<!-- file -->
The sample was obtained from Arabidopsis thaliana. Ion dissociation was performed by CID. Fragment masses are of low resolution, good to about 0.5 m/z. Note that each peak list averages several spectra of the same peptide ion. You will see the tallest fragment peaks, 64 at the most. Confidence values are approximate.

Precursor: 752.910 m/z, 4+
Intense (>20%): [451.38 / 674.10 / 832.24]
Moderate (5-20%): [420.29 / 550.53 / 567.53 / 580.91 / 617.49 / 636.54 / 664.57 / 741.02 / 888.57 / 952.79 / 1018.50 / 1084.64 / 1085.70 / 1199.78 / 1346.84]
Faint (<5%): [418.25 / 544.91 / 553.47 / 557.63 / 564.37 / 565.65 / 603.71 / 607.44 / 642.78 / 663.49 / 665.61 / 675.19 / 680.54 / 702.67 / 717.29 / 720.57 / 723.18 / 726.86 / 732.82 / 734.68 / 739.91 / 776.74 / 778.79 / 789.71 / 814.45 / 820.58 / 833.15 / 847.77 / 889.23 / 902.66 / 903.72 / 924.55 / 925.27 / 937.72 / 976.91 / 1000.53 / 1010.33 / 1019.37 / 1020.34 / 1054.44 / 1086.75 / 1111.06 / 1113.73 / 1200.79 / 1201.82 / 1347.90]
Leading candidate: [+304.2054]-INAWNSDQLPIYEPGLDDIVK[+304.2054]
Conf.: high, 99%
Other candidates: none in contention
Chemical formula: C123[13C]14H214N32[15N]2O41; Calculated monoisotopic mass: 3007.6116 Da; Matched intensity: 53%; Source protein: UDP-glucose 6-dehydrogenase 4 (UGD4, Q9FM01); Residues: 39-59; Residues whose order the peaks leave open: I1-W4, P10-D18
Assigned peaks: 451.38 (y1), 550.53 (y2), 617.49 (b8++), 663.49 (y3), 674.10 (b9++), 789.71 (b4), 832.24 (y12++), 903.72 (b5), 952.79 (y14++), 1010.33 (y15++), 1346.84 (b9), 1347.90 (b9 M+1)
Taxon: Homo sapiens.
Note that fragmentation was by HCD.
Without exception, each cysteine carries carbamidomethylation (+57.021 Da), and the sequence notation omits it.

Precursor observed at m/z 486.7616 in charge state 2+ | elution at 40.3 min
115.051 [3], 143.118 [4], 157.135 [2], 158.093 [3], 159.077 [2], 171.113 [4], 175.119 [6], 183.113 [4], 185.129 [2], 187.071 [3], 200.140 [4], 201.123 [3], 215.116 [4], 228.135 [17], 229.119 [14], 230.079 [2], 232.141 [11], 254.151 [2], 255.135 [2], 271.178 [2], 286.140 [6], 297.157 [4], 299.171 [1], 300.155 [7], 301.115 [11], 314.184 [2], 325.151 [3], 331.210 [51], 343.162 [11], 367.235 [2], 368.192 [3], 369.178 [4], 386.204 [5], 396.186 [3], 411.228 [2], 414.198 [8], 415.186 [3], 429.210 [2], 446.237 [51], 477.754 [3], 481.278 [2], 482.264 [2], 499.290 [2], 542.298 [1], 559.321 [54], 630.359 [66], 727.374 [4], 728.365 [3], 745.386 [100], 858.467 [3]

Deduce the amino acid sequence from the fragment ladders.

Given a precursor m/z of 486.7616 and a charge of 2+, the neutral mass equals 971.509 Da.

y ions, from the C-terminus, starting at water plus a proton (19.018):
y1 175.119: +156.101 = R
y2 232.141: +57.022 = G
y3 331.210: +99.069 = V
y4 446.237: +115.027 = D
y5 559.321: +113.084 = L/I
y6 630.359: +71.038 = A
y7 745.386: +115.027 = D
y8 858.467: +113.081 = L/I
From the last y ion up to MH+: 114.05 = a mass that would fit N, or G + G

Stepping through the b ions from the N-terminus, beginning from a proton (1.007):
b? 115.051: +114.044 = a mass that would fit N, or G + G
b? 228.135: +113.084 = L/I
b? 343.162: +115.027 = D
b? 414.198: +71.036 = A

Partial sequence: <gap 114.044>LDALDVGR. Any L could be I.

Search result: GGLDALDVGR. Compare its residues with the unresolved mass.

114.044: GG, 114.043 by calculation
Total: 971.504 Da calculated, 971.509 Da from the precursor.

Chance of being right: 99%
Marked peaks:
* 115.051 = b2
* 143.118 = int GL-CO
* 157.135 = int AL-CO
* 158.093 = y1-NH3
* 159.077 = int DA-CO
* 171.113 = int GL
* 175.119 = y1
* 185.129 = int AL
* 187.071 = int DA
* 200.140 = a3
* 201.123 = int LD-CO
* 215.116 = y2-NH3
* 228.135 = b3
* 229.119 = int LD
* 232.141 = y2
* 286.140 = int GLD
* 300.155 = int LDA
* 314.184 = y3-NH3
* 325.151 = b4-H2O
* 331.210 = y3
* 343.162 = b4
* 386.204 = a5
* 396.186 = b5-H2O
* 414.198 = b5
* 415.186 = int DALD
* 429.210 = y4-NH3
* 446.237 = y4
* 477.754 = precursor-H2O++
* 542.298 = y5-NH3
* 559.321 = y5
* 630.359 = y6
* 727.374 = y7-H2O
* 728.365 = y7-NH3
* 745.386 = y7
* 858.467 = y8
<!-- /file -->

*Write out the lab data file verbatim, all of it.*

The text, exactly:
The sample was obtained from Arabidopsis thaliana. Ion dissociation was performed by CID. Fragment masses are of low resolution, good to about 0.5 m/z. Note that each peak list averages several spectra of the same peptide ion. You will see the tallest fragment peaks, 64 at the most. Confidence values are approximate.

Precursor: 752.910 m/z, 4+
Intense (>20%): [451.38 / 674.10 / 832.24]
Moderate (5-20%): [420.29 / 550.53 / 567.53 / 580.91 / 617.49 / 636.54 / 664.57 / 741.02 / 888.57 / 952.79 / 1018.50 / 1084.64 / 1085.70 / 1199.78 / 1346.84]
Faint (<5%): [418.25 / 544.91 / 553.47 / 557.63 / 564.37 / 565.65 / 603.71 / 607.44 / 642.78 / 663.49 / 665.61 / 675.19 / 680.54 / 702.67 / 717.29 / 720.57 / 723.18 / 726.86 / 732.82 / 734.68 / 739.91 / 776.74 / 778.79 / 789.71 / 814.45 / 820.58 / 833.15 / 847.77 / 889.23 / 902.66 / 903.72 / 924.55 / 925.27 / 937.72 / 976.91 / 1000.53 / 1010.33 / 1019.37 / 1020.34 / 1054.44 / 1086.75 / 1111.06 / 1113.73 / 1200.79 / 1201.82 / 1347.90]
Leading candidate: [+304.2054]-INAWNSDQLPIYEPGLDDIVK[+304.2054]
Conf.: high, 99%
Other candidates: none in contention
Chemical formula: C123[13C]14H214N32[15N]2O41; Calculated monoisotopic mass: 3007.6116 Da; Matched intensity: 53%; Source protein: UDP-glucose 6-dehydrogenase 4 (UGD4, Q9FM01); Residues: 39-59; Residues whose order the peaks leave open: I1-W4, P10-D18
Assigned peaks: 451.38 (y1), 550.53 (y2), 617.49 (b8++), 663.49 (y3), 674.10 (b9++), 789.71 (b4), 832.24 (y12++), 903.72 (b5), 952.79 (y14++), 1010.33 (y15++), 1346.84 (b9), 1347.90 (b9 M+1)
Taxon: Homo sapiens.
Note that fragmentation was by HCD.
Without exception, each cysteine carries carbamidomethylation (+57.021 Da), and the sequence notation omits it.

Precursor observed at m/z 486.7616 in charge state 2+ | elution at 40.3 min
115.051 [3], 143.118 [4], 157.135 [2], 158.093 [3], 159.077 [2], 171.113 [4], 175.119 [6], 183.113 [4], 185.129 [2], 187.071 [3], 200.140 [4], 201.123 [3], 215.116 [4], 228.135 [17], 229.119 [14], 230.079 [2], 232.141 [11], 254.151 [2], 255.135 [2], 271.178 [2], 286.140 [6], 297.157 [4], 299.171 [1], 300.155 [7], 301.115 [11], 314.184 [2], 325.151 [3], 331.210 [51], 343.162 [11], 367.235 [2], 368.192 [3], 369.178 [4], 386.204 [5], 396.186 [3], 411.228 [2], 414.198 [8], 415.186 [3], 429.210 [2], 446.237 [51], 477.754 [3], 481.278 [2], 482.264 [2], 499.290 [2], 542.298 [1], 559.321 [54], 630.359 [66], 727.374 [4], 728.365 [3], 745.386 [100], 858.467 [3]

Deduce the amino acid sequence from the fragment ladders.

Given a precursor m/z of 486.7616 and a charge of 2+, the neutral mass equals 971.509 Da.

y ions, from the C-terminus, starting at water plus a proton (19.018):
y1 175.119: +156.101 = R
y2 232.141: +57.022 = G
y3 331.210: +99.069 = V
y4 446.237: +115.027 = D
y5 559.321: +113.084 = L/I
y6 630.359: +71.038 = A
y7 745.386: +115.027 = D
y8 858.467: +113.081 = L/I
From the last y ion up to MH+: 114.05 = a mass that would fit N, or G + G

Stepping through the b ions from the N-terminus, beginning from a proton (1.007):
b? 115.051: +114.044 = a mass that would fit N, or G + G
b? 228.135: +113.084 = L/I
b? 343.162: +115.027 = D
b? 414.198: +71.036 = A

Partial sequence: <gap 114.044>LDALDVGR. Any L could be I.

Search result: GGLDALDVGR. Compare its residues with the unresolved mass.

114.044: GG, 114.043 by calculation
Total: 971.504 Da calculated, 971.509 Da from the precursor.

Chance of being right: 99%
Marked peaks:
* 115.051 = b2
* 143.118 = int GL-CO
* 157.135 = int AL-CO
* 158.093 = y1-NH3
* 159.077 = int DA-CO
* 171.113 = int GL
* 175.119 = y1
* 185.129 = int AL
* 187.071 = int DA
* 200.140 = a3
* 201.123 = int LD-CO
* 215.116 = y2-NH3
* 228.135 = b3
* 229.119 = int LD
* 232.141 = y2
* 286.140 = int GLD
* 300.155 = int LDA
* 314.184 = y3-NH3
* 325.151 = b4-H2O
* 331.210 = y3
* 343.162 = b4
* 386.204 = a5
* 396.186 = b5-H2O
* 414.198 = b5
* 415.186 = int DALD
* 429.210 = y4-NH3
* 446.237 = y4
* 477.754 = precursor-H2O++
* 542.298 = y5-NH3
* 559.321 = y5
* 630.359 = y6
* 727.374 = y7-H2O
* 728.365 = y7-NH3
* 745.386 = y7
* 858.467 = y8